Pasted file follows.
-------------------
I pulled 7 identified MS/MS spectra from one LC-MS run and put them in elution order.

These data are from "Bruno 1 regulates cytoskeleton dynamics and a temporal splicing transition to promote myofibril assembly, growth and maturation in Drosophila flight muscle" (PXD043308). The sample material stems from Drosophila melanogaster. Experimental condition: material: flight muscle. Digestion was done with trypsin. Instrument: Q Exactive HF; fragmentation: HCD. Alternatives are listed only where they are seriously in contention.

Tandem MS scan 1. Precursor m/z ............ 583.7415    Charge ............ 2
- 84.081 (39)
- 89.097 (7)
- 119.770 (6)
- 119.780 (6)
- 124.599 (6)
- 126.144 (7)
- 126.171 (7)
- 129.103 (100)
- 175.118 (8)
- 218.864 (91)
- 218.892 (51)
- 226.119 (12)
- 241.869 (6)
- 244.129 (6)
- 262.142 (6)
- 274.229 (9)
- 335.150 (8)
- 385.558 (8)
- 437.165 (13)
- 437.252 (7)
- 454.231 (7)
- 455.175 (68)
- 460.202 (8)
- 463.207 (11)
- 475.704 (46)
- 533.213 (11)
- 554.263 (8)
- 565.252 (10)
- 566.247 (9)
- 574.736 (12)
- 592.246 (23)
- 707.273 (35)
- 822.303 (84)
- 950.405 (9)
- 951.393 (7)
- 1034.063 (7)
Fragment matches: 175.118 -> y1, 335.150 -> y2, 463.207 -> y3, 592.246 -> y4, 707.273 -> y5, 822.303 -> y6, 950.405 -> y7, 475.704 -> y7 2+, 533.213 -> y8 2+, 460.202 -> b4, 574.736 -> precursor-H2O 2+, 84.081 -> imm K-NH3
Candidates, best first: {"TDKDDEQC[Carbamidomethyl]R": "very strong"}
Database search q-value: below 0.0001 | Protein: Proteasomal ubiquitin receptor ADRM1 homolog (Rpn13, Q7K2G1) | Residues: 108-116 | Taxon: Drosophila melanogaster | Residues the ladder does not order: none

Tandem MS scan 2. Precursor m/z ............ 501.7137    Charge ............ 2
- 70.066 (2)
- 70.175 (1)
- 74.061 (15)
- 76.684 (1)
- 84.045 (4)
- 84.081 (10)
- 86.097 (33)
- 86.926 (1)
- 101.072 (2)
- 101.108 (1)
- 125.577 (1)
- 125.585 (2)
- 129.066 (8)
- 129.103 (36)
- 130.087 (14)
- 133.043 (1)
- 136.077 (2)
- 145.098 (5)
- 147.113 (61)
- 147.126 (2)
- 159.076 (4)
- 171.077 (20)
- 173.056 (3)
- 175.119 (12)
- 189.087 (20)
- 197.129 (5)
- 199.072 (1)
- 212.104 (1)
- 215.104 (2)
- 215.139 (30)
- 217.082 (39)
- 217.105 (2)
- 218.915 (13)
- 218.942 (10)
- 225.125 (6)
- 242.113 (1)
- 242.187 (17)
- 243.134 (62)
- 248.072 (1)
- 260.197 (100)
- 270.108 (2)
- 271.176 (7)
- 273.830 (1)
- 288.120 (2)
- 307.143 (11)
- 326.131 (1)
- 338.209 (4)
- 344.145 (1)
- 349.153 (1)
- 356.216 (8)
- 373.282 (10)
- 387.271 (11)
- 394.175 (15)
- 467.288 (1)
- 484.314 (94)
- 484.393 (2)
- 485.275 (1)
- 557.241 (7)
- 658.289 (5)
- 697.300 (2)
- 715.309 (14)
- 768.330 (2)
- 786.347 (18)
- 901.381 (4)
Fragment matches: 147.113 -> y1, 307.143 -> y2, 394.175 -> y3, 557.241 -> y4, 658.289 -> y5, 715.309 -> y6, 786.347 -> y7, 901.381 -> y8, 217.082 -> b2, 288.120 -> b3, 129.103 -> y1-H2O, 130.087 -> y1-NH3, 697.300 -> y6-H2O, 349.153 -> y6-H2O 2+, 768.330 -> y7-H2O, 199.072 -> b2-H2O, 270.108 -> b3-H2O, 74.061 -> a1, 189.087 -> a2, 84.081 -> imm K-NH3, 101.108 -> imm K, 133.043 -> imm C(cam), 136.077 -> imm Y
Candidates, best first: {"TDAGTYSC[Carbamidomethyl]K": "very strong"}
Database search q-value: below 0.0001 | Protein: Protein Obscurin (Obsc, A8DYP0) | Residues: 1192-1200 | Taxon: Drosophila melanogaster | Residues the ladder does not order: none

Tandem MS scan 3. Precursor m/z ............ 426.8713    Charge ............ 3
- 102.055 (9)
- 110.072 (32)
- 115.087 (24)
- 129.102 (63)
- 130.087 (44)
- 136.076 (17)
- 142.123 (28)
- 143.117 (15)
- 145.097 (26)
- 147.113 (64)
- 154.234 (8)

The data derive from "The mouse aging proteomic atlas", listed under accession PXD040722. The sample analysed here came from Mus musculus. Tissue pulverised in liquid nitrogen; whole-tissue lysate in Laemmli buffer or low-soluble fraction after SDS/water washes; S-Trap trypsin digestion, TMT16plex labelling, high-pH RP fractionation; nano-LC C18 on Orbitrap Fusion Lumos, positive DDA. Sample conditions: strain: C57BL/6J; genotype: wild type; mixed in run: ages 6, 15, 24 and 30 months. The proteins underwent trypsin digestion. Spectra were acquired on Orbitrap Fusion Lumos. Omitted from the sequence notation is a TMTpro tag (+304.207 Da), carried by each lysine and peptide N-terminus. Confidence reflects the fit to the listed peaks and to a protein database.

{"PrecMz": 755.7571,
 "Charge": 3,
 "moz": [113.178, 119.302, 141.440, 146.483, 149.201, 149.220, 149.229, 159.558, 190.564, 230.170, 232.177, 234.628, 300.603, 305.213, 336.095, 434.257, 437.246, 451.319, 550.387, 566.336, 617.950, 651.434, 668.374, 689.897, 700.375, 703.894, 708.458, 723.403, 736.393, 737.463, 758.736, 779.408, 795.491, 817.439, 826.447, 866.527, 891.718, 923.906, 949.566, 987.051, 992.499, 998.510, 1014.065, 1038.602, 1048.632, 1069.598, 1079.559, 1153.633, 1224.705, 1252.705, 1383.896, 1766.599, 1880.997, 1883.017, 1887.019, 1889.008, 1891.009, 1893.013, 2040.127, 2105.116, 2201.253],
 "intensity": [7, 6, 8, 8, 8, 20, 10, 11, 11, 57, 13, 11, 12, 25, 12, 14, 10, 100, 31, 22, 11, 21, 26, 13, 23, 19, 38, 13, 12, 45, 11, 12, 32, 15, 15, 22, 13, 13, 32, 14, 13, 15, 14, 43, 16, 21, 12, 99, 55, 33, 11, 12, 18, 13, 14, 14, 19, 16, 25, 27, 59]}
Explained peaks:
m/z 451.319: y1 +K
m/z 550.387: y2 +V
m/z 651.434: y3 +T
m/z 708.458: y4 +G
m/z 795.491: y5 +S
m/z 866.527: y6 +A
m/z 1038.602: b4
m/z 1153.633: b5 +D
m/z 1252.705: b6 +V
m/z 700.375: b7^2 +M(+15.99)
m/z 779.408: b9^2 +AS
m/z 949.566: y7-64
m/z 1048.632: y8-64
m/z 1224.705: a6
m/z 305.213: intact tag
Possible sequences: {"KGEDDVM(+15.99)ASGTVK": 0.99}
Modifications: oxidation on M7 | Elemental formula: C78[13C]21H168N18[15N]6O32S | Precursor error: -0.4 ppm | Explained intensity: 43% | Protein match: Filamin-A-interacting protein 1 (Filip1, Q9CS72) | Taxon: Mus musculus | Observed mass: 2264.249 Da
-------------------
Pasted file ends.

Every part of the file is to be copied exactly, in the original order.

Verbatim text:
I pulled 7 identified MS/MS spectra from one LC-MS run and put them in elution order.

These data are from "Bruno 1 regulates cytoskeleton dynamics and a temporal splicing transition to promote myofibril assembly, growth and maturation in Drosophila flight muscle" (PXD043308). The sample material stems from Drosophila melanogaster. Experimental condition: material: flight muscle. Digestion was done with trypsin. Instrument: Q Exactive HF; fragmentation: HCD. Alternatives are listed only where they are seriously in contention.

Tandem MS scan 1. Precursor m/z ............ 583.7415    Charge ............ 2
- 84.081 (39)
- 89.097 (7)
- 119.770 (6)
- 119.780 (6)
- 124.599 (6)
- 126.144 (7)
- 126.171 (7)
- 129.103 (100)
- 175.118 (8)
- 218.864 (91)
- 218.892 (51)
- 226.119 (12)
- 241.869 (6)
- 244.129 (6)
- 262.142 (6)
- 274.229 (9)
- 335.150 (8)
- 385.558 (8)
- 437.165 (13)
- 437.252 (7)
- 454.231 (7)
- 455.175 (68)
- 460.202 (8)
- 463.207 (11)
- 475.704 (46)
- 533.213 (11)
- 554.263 (8)
- 565.252 (10)
- 566.247 (9)
- 574.736 (12)
- 592.246 (23)
- 707.273 (35)
- 822.303 (84)
- 950.405 (9)
- 951.393 (7)
- 1034.063 (7)
Fragment matches: 175.118 -> y1, 335.150 -> y2, 463.207 -> y3, 592.246 -> y4, 707.273 -> y5, 822.303 -> y6, 950.405 -> y7, 475.704 -> y7 2+, 533.213 -> y8 2+, 460.202 -> b4, 574.736 -> precursor-H2O 2+, 84.081 -> imm K-NH3
Candidates, best first: {"TDKDDEQC[Carbamidomethyl]R": "very strong"}
Database search q-value: below 0.0001 | Protein: Proteasomal ubiquitin receptor ADRM1 homolog (Rpn13, Q7K2G1) | Residues: 108-116 | Taxon: Drosophila melanogaster | Residues the ladder does not order: none

Tandem MS scan 2. Precursor m/z ............ 501.7137    Charge ............ 2
- 70.066 (2)
- 70.175 (1)
- 74.061 (15)
- 76.684 (1)
- 84.045 (4)
- 84.081 (10)
- 86.097 (33)
- 86.926 (1)
- 101.072 (2)
- 101.108 (1)
- 125.577 (1)
- 125.585 (2)
- 129.066 (8)
- 129.103 (36)
- 130.087 (14)
- 133.043 (1)
- 136.077 (2)
- 145.098 (5)
- 147.113 (61)
- 147.126 (2)
- 159.076 (4)
- 171.077 (20)
- 173.056 (3)
- 175.119 (12)
- 189.087 (20)
- 197.129 (5)
- 199.072 (1)
- 212.104 (1)
- 215.104 (2)
- 215.139 (30)
- 217.082 (39)
- 217.105 (2)
- 218.915 (13)
- 218.942 (10)
- 225.125 (6)
- 242.113 (1)
- 242.187 (17)
- 243.134 (62)
- 248.072 (1)
- 260.197 (100)
- 270.108 (2)
- 271.176 (7)
- 273.830 (1)
- 288.120 (2)
- 307.143 (11)
- 326.131 (1)
- 338.209 (4)
- 344.145 (1)
- 349.153 (1)
- 356.216 (8)
- 373.282 (10)
- 387.271 (11)
- 394.175 (15)
- 467.288 (1)
- 484.314 (94)
- 484.393 (2)
- 485.275 (1)
- 557.241 (7)
- 658.289 (5)
- 697.300 (2)
- 715.309 (14)
- 768.330 (2)
- 786.347 (18)
- 901.381 (4)
Fragment matches: 147.113 -> y1, 307.143 -> y2, 394.175 -> y3, 557.241 -> y4, 658.289 -> y5, 715.309 -> y6, 786.347 -> y7, 901.381 -> y8, 217.082 -> b2, 288.120 -> b3, 129.103 -> y1-H2O, 130.087 -> y1-NH3, 697.300 -> y6-H2O, 349.153 -> y6-H2O 2+, 768.330 -> y7-H2O, 199.072 -> b2-H2O, 270.108 -> b3-H2O, 74.061 -> a1, 189.087 -> a2, 84.081 -> imm K-NH3, 101.108 -> imm K, 133.043 -> imm C(cam), 136.077 -> imm Y
Candidates, best first: {"TDAGTYSC[Carbamidomethyl]K": "very strong"}
Database search q-value: below 0.0001 | Protein: Protein Obscurin (Obsc, A8DYP0) | Residues: 1192-1200 | Taxon: Drosophila melanogaster | Residues the ladder does not order: none

Tandem MS scan 3. Precursor m/z ............ 426.8713    Charge ............ 3
- 102.055 (9)
- 110.072 (32)
- 115.087 (24)
- 129.102 (63)
- 130.087 (44)
- 136.076 (17)
- 142.123 (28)
- 143.117 (15)
- 145.097 (26)
- 147.113 (64)
- 154.234 (8)

The data derive from "The mouse aging proteomic atlas", listed under accession PXD040722. The sample analysed here came from Mus musculus. Tissue pulverised in liquid nitrogen; whole-tissue lysate in Laemmli buffer or low-soluble fraction after SDS/water washes; S-Trap trypsin digestion, TMT16plex labelling, high-pH RP fractionation; nano-LC C18 on Orbitrap Fusion Lumos, positive DDA. Sample conditions: strain: C57BL/6J; genotype: wild type; mixed in run: ages 6, 15, 24 and 30 months. The proteins underwent trypsin digestion. Spectra were acquired on Orbitrap Fusion Lumos. Omitted from the sequence notation is a TMTpro tag (+304.207 Da), carried by each lysine and peptide N-terminus. Confidence reflects the fit to the listed peaks and to a protein database.

{"PrecMz": 755.7571,
 "Charge": 3,
 "moz": [113.178, 119.302, 141.440, 146.483, 149.201, 149.220, 149.229, 159.558, 190.564, 230.170, 232.177, 234.628, 300.603, 305.213, 336.095, 434.257, 437.246, 451.319, 550.387, 566.336, 617.950, 651.434, 668.374, 689.897, 700.375, 703.894, 708.458, 723.403, 736.393, 737.463, 758.736, 779.408, 795.491, 817.439, 826.447, 866.527, 891.718, 923.906, 949.566, 987.051, 992.499, 998.510, 1014.065, 1038.602, 1048.632, 1069.598, 1079.559, 1153.633, 1224.705, 1252.705, 1383.896, 1766.599, 1880.997, 1883.017, 1887.019, 1889.008, 1891.009, 1893.013, 2040.127, 2105.116, 2201.253],
 "intensity": [7, 6, 8, 8, 8, 20, 10, 11, 11, 57, 13, 11, 12, 25, 12, 14, 10, 100, 31, 22, 11, 21, 26, 13, 23, 19, 38, 13, 12, 45, 11, 12, 32, 15, 15, 22, 13, 13, 32, 14, 13, 15, 14, 43, 16, 21, 12, 99, 55, 33, 11, 12, 18, 13, 14, 14, 19, 16, 25, 27, 59]}
Explained peaks:
m/z 451.319: y1 +K
m/z 550.387: y2 +V
m/z 651.434: y3 +T
m/z 708.458: y4 +G
m/z 795.491: y5 +S
m/z 866.527: y6 +A
m/z 1038.602: b4
m/z 1153.633: b5 +D
m/z 1252.705: b6 +V
m/z 700.375: b7^2 +M(+15.99)
m/z 779.408: b9^2 +AS
m/z 949.566: y7-64
m/z 1048.632: y8-64
m/z 1224.705: a6
m/z 305.213: intact tag
Possible sequences: {"KGEDDVM(+15.99)ASGTVK": 0.99}
Modifications: oxidation on M7 | Elemental formula: C78[13C]21H168N18[15N]6O32S | Precursor error: -0.4 ppm | Explained intensity: 43% | Protein match: Filamin-A-interacting protein 1 (Filip1, Q9CS72) | Taxon: Mus musculus | Observed mass: 2264.249 Da